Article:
It is generally stated in the literature that strict compliance with routine measures for inflammatory respiratory diseases reduces the risk of Covid-19 although it is not a verified diagnosis.6 Hand hygiene, use of gloves, and use of masks and glasses are of vital importance to protect areas such as the nose and oral mucosal surfaces, hair, and outer ear from contamination through mucosal contact and droplets. Furthermore, the necessity of compliance with the standards for wearing protective equipment, sterilization, and cleaning specifications has been emphasized.7
Available information demonstrates that the disease is at a critical level, especially in the elderly and those with a chronic disease. Epidemic complications include Acute Respiratory Distress Syndrome (ARDS), arrhythmia, shock, acute kidney damage acute heart damage, liver dysfunction, and secondary infection.8 Covid-19 causes a unique threat and a major problem for patients with chronic disease. In addition to its severity for all communities, people with a chronic disease are considerably vulnerable to the Covid-19 pandemic.9 The role of healthcare professionals in raising awareness of the public and particularly women with chronic diseases is highly significant.
Healthy eating behaviors, adequate nutritional knowledge, and control of healthy body weight are accepted as the main preventive practices in the protection and development of health and the prevention of chronic diseases. Lack of adequate and balanced nutrition increases the likelihood of developing obesity, diabetes, cancer, and cardiovascular diseases.10,11 In our country, 59% of women are overweight or obese, and the rate of obese women has increased from 23% to 30% in the last 15 years.12 When evaluated according to the region they live in, it is seen that the rate of being overweight or obese in rural areas (63%) is higher than that of women living in urban areas (58%).12 The World Health Organization (WHO) states that factors such as an unhealthy diet, high blood pressure, obesity, and insufficient physical activity increase deaths due to non-communicable diseases.11 During the pandemic, the eating habits of individuals have changed for various reasons. The increased stress and mood changes in individuals during the pandemic have increased the consumption of packaged foods high in simple sugar and trans fat. Increases in snacking frequency between meals and intake of caffeine sources were also observed. This situation both caused an increase in body weight and increased the intake of simple sugar, saturated and trans fats, increasing the risk of chronic diseases.13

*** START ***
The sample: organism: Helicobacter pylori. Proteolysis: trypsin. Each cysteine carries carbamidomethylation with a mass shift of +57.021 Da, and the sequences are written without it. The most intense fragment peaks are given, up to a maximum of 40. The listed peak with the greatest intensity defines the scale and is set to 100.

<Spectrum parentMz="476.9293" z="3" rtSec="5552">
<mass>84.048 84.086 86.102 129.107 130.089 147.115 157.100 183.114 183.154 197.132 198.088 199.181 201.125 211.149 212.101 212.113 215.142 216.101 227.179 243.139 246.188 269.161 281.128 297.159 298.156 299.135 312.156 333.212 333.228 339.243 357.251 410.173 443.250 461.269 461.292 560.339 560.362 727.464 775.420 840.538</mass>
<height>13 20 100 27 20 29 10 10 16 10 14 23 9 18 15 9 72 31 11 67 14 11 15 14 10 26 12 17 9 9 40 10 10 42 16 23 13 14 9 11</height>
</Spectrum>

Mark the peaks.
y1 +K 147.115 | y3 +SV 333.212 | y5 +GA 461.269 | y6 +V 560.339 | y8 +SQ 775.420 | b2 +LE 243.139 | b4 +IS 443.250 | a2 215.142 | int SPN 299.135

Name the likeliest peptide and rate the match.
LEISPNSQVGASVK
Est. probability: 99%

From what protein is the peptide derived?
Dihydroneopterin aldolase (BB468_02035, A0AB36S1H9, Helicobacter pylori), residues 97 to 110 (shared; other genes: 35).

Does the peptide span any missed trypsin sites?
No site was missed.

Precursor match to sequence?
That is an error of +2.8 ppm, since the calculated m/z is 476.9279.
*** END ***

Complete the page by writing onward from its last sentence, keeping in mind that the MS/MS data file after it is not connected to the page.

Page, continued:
The current Covid-19 pandemic has seen a focus on education and information on handwashing aimed both at people working within the health sector as well as at the general public. There has been a proliferation of public health messages through various sources about the importance of handwashing, and the correct techniques for handwashing. Memes and short videos aimed at reaching people on their handheld devices, as well as through social media, and mainstream television, radio, print ads, and billboards are all in use, and all with the same message that effective handwashing is crucial to stopping the spread of Covid-19.14 Handwashing has long been promoted to maintain health and in preventing disease transmission. One of the most valuable ways to communicate messages about handwashing is for educational purposes.15 How to wash hands is as important as when and how often to wash hands for acquiring proper hand hygiene habits.16
For this reason, it is thought that women in rural areas, who have an important place in society, need training on appropriate hand-washing and nutrition during the pandemic period, and the training given to women will improve their behaviours and attitudes in this process. This study is a randomized controlled trial that was conducted to inform, women with chronic disease in rural areas, about hand-washing and nutrition, and to evaluate the efficiency of the training program. It aimed to evaluate the effectiveness of handwashing and nutrition education given to women with chronic diseases living in rural areas during the Covid-19 pandemic period.

Hypotheses of Research
1. Hypothesis (H1): The hand-washing scores of the women with chronic diseases living in rural areas where the training was applied are higher.
2. Hypothesis (H1): The basic nutritional knowledge level scores of the women with chronic diseases living in rural areas where the training was applied are higher.
3. Hypothesis (H1): The food choice scores of the women with chronic diseases living in rural areas where the training was applied are higher.

Methods

Design
The research is a monocenter, single-blinded randomized controlled experimental study. The study population of the research consists of women with at least one chronic disease registered in a District's Family Health Center. The inclusion criteria were as follows: be female; have a chronic disease; 18 years and older; no disability of verbal communication; agreeing on participating in the study. Our research was performed between August 2020 and January 2021.

Intervention group
The first interview with the participant, applying the measurement tools to obtain baseline data, and providing education were held face-to-face before the participant, complying with the social distance rules before the training. After the data was collected, the women in the intervention group were trained on 'Hand-Washing and Nutrition during the Covid-19 period'. The training on hand-washing and nutrition was given using the 'Hand-Washing and Nutrition Training Guide' prepared by the researchers, and the 'Hand-Washing and Nutrition Training Manual' covering the content of the training, was distributed to the women at the end of the training. The data collection forms were re-filled three months after the training.

Control group